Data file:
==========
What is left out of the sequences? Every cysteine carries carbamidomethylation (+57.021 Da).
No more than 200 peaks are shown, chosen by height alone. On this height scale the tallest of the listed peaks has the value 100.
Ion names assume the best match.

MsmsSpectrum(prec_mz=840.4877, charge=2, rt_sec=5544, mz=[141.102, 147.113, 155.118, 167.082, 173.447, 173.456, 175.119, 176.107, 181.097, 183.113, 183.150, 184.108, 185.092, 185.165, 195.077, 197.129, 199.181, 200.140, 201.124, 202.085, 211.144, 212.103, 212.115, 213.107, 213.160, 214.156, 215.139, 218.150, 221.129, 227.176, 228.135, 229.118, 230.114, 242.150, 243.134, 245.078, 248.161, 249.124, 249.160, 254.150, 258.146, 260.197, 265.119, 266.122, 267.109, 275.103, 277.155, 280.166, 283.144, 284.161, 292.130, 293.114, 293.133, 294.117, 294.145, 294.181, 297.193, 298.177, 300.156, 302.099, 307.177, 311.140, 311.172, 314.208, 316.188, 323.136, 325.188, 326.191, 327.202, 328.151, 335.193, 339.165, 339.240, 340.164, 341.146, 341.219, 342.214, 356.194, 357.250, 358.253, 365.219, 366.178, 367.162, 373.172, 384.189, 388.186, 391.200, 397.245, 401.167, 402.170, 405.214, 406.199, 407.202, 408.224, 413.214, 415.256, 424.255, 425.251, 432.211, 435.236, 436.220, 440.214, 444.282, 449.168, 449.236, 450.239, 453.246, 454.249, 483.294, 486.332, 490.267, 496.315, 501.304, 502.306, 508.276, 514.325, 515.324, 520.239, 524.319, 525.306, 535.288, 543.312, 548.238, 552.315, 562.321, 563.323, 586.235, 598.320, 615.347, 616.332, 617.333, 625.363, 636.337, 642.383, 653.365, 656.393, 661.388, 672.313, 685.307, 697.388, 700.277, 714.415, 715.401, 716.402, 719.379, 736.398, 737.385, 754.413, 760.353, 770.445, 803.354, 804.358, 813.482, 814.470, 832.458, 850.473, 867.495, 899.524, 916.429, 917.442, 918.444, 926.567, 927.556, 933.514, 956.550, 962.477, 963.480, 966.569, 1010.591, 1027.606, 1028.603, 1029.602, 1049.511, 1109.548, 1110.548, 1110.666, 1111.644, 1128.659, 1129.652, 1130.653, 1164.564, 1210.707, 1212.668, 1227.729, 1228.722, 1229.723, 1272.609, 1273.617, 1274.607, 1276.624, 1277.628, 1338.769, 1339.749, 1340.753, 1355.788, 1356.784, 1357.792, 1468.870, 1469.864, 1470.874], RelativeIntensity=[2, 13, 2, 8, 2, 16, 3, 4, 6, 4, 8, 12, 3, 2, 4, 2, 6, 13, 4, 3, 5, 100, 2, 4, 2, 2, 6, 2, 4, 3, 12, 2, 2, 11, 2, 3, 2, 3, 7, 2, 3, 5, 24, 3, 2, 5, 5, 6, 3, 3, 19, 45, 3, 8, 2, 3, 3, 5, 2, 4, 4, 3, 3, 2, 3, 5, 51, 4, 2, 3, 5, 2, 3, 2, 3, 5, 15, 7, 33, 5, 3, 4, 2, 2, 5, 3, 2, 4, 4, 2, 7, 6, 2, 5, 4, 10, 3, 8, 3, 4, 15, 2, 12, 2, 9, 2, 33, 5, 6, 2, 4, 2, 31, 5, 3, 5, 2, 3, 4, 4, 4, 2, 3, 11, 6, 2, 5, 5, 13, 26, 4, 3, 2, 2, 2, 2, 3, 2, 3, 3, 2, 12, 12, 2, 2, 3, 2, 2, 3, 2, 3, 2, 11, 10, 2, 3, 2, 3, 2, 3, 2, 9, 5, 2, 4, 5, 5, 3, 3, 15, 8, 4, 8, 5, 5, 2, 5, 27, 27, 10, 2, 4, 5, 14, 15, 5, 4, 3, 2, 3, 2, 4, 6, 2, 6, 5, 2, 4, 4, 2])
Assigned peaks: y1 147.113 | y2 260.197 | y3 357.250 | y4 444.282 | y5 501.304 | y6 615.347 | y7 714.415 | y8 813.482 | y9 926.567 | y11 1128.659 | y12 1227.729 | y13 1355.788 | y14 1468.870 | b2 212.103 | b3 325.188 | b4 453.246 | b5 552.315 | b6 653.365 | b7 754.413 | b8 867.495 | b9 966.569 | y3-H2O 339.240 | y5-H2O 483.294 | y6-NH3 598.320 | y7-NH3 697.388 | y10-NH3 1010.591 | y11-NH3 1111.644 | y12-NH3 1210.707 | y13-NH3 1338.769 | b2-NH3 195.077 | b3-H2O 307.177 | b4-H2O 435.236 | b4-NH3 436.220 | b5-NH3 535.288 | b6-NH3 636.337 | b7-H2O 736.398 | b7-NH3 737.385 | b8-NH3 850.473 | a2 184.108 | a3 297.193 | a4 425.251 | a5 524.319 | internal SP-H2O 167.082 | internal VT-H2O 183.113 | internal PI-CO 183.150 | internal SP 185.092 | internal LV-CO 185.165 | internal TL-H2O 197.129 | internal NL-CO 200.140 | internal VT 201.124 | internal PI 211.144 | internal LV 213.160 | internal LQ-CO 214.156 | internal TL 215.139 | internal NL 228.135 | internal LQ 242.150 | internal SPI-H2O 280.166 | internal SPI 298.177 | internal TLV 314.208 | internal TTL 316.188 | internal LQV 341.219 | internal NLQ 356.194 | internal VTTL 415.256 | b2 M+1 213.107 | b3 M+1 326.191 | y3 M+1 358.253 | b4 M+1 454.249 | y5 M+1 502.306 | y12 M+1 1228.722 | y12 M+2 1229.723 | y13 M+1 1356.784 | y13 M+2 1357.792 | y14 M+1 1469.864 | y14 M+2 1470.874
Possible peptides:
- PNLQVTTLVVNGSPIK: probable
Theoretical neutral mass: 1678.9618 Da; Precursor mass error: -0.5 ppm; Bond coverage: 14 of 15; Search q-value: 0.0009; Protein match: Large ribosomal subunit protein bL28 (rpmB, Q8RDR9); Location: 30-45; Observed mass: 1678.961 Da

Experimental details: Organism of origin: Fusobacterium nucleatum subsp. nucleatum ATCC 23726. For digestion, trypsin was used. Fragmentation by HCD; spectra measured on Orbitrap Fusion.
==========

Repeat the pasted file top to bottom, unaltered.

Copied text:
What is left out of the sequences? Every cysteine carries carbamidomethylation (+57.021 Da).
No more than 200 peaks are shown, chosen by height alone. On this height scale the tallest of the listed peaks has the value 100.
Ion names assume the best match.

MsmsSpectrum(prec_mz=840.4877, charge=2, rt_sec=5544, mz=[141.102, 147.113, 155.118, 167.082, 173.447, 173.456, 175.119, 176.107, 181.097, 183.113, 183.150, 184.108, 185.092, 185.165, 195.077, 197.129, 199.181, 200.140, 201.124, 202.085, 211.144, 212.103, 212.115, 213.107, 213.160, 214.156, 215.139, 218.150, 221.129, 227.176, 228.135, 229.118, 230.114, 242.150, 243.134, 245.078, 248.161, 249.124, 249.160, 254.150, 258.146, 260.197, 265.119, 266.122, 267.109, 275.103, 277.155, 280.166, 283.144, 284.161, 292.130, 293.114, 293.133, 294.117, 294.145, 294.181, 297.193, 298.177, 300.156, 302.099, 307.177, 311.140, 311.172, 314.208, 316.188, 323.136, 325.188, 326.191, 327.202, 328.151, 335.193, 339.165, 339.240, 340.164, 341.146, 341.219, 342.214, 356.194, 357.250, 358.253, 365.219, 366.178, 367.162, 373.172, 384.189, 388.186, 391.200, 397.245, 401.167, 402.170, 405.214, 406.199, 407.202, 408.224, 413.214, 415.256, 424.255, 425.251, 432.211, 435.236, 436.220, 440.214, 444.282, 449.168, 449.236, 450.239, 453.246, 454.249, 483.294, 486.332, 490.267, 496.315, 501.304, 502.306, 508.276, 514.325, 515.324, 520.239, 524.319, 525.306, 535.288, 543.312, 548.238, 552.315, 562.321, 563.323, 586.235, 598.320, 615.347, 616.332, 617.333, 625.363, 636.337, 642.383, 653.365, 656.393, 661.388, 672.313, 685.307, 697.388, 700.277, 714.415, 715.401, 716.402, 719.379, 736.398, 737.385, 754.413, 760.353, 770.445, 803.354, 804.358, 813.482, 814.470, 832.458, 850.473, 867.495, 899.524, 916.429, 917.442, 918.444, 926.567, 927.556, 933.514, 956.550, 962.477, 963.480, 966.569, 1010.591, 1027.606, 1028.603, 1029.602, 1049.511, 1109.548, 1110.548, 1110.666, 1111.644, 1128.659, 1129.652, 1130.653, 1164.564, 1210.707, 1212.668, 1227.729, 1228.722, 1229.723, 1272.609, 1273.617, 1274.607, 1276.624, 1277.628, 1338.769, 1339.749, 1340.753, 1355.788, 1356.784, 1357.792, 1468.870, 1469.864, 1470.874], RelativeIntensity=[2, 13, 2, 8, 2, 16, 3, 4, 6, 4, 8, 12, 3, 2, 4, 2, 6, 13, 4, 3, 5, 100, 2, 4, 2, 2, 6, 2, 4, 3, 12, 2, 2, 11, 2, 3, 2, 3, 7, 2, 3, 5, 24, 3, 2, 5, 5, 6, 3, 3, 19, 45, 3, 8, 2, 3, 3, 5, 2, 4, 4, 3, 3, 2, 3, 5, 51, 4, 2, 3, 5, 2, 3, 2, 3, 5, 15, 7, 33, 5, 3, 4, 2, 2, 5, 3, 2, 4, 4, 2, 7, 6, 2, 5, 4, 10, 3, 8, 3, 4, 15, 2, 12, 2, 9, 2, 33, 5, 6, 2, 4, 2, 31, 5, 3, 5, 2, 3, 4, 4, 4, 2, 3, 11, 6, 2, 5, 5, 13, 26, 4, 3, 2, 2, 2, 2, 3, 2, 3, 3, 2, 12, 12, 2, 2, 3, 2, 2, 3, 2, 3, 2, 11, 10, 2, 3, 2, 3, 2, 3, 2, 9, 5, 2, 4, 5, 5, 3, 3, 15, 8, 4, 8, 5, 5, 2, 5, 27, 27, 10, 2, 4, 5, 14, 15, 5, 4, 3, 2, 3, 2, 4, 6, 2, 6, 5, 2, 4, 4, 2])
Assigned peaks: y1 147.113 | y2 260.197 | y3 357.250 | y4 444.282 | y5 501.304 | y6 615.347 | y7 714.415 | y8 813.482 | y9 926.567 | y11 1128.659 | y12 1227.729 | y13 1355.788 | y14 1468.870 | b2 212.103 | b3 325.188 | b4 453.246 | b5 552.315 | b6 653.365 | b7 754.413 | b8 867.495 | b9 966.569 | y3-H2O 339.240 | y5-H2O 483.294 | y6-NH3 598.320 | y7-NH3 697.388 | y10-NH3 1010.591 | y11-NH3 1111.644 | y12-NH3 1210.707 | y13-NH3 1338.769 | b2-NH3 195.077 | b3-H2O 307.177 | b4-H2O 435.236 | b4-NH3 436.220 | b5-NH3 535.288 | b6-NH3 636.337 | b7-H2O 736.398 | b7-NH3 737.385 | b8-NH3 850.473 | a2 184.108 | a3 297.193 | a4 425.251 | a5 524.319 | internal SP-H2O 167.082 | internal VT-H2O 183.113 | internal PI-CO 183.150 | internal SP 185.092 | internal LV-CO 185.165 | internal TL-H2O 197.129 | internal NL-CO 200.140 | internal VT 201.124 | internal PI 211.144 | internal LV 213.160 | internal LQ-CO 214.156 | internal TL 215.139 | internal NL 228.135 | internal LQ 242.150 | internal SPI-H2O 280.166 | internal SPI 298.177 | internal TLV 314.208 | internal TTL 316.188 | internal LQV 341.219 | internal NLQ 356.194 | internal VTTL 415.256 | b2 M+1 213.107 | b3 M+1 326.191 | y3 M+1 358.253 | b4 M+1 454.249 | y5 M+1 502.306 | y12 M+1 1228.722 | y12 M+2 1229.723 | y13 M+1 1356.784 | y13 M+2 1357.792 | y14 M+1 1469.864 | y14 M+2 1470.874
Possible peptides:
- PNLQVTTLVVNGSPIK: probable
Theoretical neutral mass: 1678.9618 Da; Precursor mass error: -0.5 ppm; Bond coverage: 14 of 15; Search q-value: 0.0009; Protein match: Large ribosomal subunit protein bL28 (rpmB, Q8RDR9); Location: 30-45; Observed mass: 1678.961 Da

Experimental details: Organism of origin: Fusobacterium nucleatum subsp. nucleatum ATCC 23726. For digestion, trypsin was used. Fragmentation by HCD; spectra measured on Orbitrap Fusion.